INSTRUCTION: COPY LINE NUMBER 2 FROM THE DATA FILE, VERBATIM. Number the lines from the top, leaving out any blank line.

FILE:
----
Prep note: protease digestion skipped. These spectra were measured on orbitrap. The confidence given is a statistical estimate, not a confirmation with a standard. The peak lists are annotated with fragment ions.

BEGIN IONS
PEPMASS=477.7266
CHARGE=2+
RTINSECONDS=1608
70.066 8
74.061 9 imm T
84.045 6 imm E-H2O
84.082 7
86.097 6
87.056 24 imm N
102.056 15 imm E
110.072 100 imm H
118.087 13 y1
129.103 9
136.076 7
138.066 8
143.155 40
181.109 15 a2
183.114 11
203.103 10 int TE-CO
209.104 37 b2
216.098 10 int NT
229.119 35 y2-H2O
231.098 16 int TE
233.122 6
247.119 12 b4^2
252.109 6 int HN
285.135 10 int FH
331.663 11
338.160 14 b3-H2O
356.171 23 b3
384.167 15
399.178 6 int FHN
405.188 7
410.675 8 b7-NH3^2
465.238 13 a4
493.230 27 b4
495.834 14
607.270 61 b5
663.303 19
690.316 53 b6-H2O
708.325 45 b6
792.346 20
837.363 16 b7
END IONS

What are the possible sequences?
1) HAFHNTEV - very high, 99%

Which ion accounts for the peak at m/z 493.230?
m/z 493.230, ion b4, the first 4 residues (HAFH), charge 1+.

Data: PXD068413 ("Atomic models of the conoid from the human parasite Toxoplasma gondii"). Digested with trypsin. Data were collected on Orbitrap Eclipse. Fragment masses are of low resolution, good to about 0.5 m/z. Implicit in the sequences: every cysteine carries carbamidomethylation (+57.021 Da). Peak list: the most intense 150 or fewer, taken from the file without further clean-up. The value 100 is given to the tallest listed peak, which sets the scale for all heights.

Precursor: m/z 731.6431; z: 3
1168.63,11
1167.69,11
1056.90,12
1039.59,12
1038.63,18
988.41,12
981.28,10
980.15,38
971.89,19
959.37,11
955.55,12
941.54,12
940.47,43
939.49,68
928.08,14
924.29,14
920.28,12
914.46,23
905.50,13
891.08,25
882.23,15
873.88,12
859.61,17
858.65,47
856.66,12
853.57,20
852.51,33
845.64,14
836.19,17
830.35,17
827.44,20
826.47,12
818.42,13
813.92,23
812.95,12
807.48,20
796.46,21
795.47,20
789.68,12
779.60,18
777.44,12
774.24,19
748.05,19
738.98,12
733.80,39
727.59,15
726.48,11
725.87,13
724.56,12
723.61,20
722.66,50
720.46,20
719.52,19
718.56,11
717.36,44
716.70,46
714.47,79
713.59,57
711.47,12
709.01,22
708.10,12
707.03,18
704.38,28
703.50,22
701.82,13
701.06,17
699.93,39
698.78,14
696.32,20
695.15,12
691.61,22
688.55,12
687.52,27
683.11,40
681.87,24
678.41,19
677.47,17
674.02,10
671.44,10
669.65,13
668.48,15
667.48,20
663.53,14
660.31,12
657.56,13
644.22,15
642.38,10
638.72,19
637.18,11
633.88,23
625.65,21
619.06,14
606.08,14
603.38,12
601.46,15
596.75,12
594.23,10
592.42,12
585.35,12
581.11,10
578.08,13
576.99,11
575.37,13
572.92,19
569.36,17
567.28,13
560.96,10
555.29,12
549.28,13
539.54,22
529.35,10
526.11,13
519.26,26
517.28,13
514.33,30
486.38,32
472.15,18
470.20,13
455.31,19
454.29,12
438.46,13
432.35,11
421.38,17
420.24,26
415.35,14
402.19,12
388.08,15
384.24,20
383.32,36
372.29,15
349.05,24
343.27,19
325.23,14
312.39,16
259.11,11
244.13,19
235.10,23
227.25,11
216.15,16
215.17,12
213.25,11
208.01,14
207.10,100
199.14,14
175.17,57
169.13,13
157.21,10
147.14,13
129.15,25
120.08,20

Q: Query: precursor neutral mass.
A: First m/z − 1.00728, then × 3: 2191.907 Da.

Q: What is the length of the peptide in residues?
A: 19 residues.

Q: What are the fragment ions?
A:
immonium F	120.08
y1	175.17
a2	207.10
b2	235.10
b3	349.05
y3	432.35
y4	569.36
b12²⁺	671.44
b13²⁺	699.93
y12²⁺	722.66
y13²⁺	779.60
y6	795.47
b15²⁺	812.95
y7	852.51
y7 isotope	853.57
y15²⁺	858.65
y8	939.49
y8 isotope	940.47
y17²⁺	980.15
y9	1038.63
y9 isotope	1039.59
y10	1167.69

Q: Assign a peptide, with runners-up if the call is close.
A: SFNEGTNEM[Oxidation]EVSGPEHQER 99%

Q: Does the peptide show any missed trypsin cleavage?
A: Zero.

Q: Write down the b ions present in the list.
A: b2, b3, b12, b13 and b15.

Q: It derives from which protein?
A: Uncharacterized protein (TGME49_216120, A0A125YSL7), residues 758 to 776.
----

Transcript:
BEGIN IONS